Public libraries constitute a ubiquitous social infrastructure found in nearly every community in the United States and Canada. The hypothesis of this study is that public libraries can be understood as important supports of walking in neighborhoods, not only as walkable destinations, but also as providers of programs that increase walking in communities. Recent work by public health scholars has analyzed how libraries contribute to community health. This particular topic has not previously been researched. As such, a qualitative, exploratory approach guides this study. Grounded theory techniques are used in a content analysis of a corpus of 94 online articles documenting this phenomenon. Results show that across North America public librarians endeavor to support walking through programs oriented around stories, books, and local history, as well as through walking groups and community partnerships. While this exploratory study has many limitations, it does set the stage for future, more rigorous research on the contributions public libraries and public librarians make to walking in neighborhoods. The principal conclusion of this study is that additional research is needed to comprehensively understand the intersection between public librarianship and public health.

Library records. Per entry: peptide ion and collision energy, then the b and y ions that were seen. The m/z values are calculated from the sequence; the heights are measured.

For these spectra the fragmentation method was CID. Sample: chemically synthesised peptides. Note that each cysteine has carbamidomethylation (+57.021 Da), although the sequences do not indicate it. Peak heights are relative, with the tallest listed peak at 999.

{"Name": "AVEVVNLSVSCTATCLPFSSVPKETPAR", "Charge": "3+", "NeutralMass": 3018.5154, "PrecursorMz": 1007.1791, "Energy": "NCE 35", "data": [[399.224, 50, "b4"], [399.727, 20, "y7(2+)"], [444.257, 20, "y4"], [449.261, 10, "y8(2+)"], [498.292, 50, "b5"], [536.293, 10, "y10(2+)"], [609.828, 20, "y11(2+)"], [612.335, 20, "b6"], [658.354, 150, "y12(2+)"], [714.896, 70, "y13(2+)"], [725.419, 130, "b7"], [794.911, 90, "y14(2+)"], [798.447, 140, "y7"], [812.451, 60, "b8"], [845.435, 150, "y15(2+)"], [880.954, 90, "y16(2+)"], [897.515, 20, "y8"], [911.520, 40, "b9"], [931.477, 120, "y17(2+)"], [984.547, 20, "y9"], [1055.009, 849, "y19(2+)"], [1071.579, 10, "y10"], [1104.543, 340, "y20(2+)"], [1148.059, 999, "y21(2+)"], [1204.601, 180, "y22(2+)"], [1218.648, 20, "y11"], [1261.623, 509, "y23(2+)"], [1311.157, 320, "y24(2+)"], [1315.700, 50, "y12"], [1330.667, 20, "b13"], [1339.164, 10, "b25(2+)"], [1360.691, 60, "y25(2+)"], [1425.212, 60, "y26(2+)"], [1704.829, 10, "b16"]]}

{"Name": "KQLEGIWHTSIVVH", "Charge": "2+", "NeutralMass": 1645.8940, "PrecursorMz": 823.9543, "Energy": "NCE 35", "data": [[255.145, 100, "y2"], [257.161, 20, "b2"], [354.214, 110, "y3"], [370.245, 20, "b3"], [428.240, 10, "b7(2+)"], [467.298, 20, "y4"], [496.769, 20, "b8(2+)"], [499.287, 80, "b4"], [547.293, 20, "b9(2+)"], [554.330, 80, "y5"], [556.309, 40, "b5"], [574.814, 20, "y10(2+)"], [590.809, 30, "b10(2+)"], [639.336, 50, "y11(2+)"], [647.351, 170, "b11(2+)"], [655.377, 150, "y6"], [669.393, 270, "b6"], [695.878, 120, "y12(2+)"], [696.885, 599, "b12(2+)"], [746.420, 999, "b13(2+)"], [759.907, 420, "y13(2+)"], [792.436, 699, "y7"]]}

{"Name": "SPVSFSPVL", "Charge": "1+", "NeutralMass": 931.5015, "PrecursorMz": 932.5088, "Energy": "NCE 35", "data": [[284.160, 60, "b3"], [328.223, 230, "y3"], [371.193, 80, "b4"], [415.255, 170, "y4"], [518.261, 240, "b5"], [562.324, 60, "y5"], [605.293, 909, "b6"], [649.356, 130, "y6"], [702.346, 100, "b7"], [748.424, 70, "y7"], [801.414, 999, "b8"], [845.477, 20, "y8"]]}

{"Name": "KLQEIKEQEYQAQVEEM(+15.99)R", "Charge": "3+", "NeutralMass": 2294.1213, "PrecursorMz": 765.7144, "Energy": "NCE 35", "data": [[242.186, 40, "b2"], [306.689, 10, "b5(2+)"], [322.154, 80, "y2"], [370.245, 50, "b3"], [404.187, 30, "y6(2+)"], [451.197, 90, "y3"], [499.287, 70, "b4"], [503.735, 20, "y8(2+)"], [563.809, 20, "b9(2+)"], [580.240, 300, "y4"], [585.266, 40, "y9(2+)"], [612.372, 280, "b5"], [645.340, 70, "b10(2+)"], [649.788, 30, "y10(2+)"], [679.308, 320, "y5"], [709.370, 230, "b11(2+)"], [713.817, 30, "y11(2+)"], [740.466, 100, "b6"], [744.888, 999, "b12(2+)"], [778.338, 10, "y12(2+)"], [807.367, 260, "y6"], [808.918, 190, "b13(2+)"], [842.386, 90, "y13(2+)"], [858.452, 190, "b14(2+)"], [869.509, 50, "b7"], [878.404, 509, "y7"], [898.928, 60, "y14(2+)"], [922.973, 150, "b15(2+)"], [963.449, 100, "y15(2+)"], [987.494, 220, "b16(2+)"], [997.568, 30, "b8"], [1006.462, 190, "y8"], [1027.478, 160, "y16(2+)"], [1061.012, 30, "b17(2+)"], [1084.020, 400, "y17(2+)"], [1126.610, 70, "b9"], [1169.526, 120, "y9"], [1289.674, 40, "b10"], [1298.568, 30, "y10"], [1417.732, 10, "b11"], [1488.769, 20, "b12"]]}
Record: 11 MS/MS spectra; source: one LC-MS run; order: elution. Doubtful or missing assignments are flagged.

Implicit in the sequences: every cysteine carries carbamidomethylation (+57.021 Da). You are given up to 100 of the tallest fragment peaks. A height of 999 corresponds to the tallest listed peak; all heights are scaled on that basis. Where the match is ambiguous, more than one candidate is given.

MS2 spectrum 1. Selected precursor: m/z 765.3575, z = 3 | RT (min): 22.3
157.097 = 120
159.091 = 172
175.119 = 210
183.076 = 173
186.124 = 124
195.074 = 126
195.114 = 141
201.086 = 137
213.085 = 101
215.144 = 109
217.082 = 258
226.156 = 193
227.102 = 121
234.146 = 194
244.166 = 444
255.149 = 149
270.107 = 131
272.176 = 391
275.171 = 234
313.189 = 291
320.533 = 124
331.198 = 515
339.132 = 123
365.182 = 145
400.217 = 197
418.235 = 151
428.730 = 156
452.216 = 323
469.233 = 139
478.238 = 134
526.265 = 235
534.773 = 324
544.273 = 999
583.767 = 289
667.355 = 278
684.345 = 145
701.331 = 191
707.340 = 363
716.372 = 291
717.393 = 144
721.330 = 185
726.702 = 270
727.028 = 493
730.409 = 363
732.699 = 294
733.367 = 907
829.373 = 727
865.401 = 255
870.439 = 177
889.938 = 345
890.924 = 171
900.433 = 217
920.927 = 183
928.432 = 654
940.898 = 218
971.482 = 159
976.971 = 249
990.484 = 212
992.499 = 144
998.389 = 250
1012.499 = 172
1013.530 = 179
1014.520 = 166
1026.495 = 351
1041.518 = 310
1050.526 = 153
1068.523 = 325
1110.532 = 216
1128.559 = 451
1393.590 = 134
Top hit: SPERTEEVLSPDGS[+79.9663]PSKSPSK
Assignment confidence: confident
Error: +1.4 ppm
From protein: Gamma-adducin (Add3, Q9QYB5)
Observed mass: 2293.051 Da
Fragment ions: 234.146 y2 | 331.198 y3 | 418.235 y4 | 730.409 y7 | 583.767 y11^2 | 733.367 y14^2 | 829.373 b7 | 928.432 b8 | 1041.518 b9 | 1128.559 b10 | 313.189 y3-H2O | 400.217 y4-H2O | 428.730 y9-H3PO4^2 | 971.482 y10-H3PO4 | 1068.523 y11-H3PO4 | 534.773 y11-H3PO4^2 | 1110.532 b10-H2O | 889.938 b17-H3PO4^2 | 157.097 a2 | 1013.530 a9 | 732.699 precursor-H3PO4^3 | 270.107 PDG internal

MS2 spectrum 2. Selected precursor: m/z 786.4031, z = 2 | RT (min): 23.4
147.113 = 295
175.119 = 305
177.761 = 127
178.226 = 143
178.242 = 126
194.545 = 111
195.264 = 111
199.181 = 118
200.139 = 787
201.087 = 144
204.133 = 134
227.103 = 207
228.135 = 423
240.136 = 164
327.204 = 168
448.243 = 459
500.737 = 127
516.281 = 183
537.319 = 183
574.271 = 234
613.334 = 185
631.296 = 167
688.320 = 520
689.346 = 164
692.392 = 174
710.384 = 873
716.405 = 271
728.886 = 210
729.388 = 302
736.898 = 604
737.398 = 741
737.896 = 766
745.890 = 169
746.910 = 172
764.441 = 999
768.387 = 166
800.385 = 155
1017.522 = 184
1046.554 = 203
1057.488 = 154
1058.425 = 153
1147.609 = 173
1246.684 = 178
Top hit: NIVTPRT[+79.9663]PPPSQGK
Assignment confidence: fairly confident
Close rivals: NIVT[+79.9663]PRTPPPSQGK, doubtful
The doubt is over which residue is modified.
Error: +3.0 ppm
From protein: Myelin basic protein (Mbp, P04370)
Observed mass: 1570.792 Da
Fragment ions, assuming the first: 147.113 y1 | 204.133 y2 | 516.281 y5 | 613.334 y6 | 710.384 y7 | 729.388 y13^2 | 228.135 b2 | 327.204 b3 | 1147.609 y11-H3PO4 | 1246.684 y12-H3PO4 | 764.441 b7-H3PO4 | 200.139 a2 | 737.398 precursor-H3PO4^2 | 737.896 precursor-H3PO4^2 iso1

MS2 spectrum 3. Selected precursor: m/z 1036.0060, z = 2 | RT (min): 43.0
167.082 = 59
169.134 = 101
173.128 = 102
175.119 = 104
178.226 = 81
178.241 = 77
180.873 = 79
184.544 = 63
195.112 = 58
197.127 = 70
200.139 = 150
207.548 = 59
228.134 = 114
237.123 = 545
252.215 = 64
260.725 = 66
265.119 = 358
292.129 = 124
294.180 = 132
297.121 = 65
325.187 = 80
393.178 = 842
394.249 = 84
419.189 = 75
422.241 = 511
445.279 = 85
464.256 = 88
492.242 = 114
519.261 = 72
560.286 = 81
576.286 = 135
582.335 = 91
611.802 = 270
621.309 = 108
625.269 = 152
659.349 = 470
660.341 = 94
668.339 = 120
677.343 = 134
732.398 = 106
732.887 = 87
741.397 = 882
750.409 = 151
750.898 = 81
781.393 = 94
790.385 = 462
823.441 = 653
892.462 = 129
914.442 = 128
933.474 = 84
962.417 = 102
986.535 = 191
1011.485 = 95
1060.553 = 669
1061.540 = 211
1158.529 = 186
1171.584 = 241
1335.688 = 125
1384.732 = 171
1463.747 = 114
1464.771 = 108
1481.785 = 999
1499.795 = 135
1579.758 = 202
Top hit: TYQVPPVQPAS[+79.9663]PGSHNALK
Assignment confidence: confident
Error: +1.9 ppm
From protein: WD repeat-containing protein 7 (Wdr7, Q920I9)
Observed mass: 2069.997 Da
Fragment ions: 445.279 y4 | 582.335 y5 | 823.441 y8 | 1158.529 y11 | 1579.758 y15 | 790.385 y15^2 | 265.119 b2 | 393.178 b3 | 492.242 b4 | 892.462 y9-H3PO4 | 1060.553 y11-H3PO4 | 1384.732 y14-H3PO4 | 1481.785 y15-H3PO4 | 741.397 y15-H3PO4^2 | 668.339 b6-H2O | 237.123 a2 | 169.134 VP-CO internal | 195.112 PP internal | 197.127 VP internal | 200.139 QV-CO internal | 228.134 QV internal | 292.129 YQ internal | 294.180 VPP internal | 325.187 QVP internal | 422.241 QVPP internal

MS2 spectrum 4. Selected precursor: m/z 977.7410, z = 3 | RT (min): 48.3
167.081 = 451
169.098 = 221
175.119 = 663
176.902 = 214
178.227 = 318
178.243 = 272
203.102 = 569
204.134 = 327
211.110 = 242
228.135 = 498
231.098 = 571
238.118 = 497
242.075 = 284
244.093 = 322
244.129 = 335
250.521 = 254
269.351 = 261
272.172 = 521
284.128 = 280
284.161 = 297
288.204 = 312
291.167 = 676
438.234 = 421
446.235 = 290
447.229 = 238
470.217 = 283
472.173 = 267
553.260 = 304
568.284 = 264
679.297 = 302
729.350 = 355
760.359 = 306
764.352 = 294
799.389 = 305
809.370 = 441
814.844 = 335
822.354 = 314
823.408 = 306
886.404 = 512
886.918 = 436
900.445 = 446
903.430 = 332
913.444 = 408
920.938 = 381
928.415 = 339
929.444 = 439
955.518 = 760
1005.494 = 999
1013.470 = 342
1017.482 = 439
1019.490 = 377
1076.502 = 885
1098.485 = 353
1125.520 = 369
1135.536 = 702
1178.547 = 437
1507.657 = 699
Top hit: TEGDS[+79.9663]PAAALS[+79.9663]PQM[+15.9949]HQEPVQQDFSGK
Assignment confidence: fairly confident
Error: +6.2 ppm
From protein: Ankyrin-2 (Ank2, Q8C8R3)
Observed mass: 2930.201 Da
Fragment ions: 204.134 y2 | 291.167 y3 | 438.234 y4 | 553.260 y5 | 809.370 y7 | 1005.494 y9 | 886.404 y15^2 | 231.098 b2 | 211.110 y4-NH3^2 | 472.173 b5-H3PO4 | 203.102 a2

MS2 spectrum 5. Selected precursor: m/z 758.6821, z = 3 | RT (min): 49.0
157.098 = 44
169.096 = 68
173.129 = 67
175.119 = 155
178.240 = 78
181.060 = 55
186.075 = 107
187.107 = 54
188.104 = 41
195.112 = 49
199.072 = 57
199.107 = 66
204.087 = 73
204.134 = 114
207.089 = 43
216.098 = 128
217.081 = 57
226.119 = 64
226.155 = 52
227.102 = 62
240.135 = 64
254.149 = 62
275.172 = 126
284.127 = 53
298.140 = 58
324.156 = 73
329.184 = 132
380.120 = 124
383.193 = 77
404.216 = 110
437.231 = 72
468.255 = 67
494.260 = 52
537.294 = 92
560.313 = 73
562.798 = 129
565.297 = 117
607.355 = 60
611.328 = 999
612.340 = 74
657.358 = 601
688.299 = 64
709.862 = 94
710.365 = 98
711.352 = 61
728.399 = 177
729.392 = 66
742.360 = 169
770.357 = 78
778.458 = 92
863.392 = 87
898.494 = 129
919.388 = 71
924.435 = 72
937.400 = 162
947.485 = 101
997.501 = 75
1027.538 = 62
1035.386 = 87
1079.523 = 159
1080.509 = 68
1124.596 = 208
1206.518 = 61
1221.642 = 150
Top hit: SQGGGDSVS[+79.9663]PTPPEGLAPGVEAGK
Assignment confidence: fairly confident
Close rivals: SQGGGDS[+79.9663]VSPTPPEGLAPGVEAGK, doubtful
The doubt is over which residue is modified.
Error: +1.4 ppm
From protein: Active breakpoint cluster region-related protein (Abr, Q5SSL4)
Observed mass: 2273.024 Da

This is an open access article distributed under the Creative Commons Attribution License
which permits unrestricted use, distribution, and reproduction in any medium, provided the original work is properly cited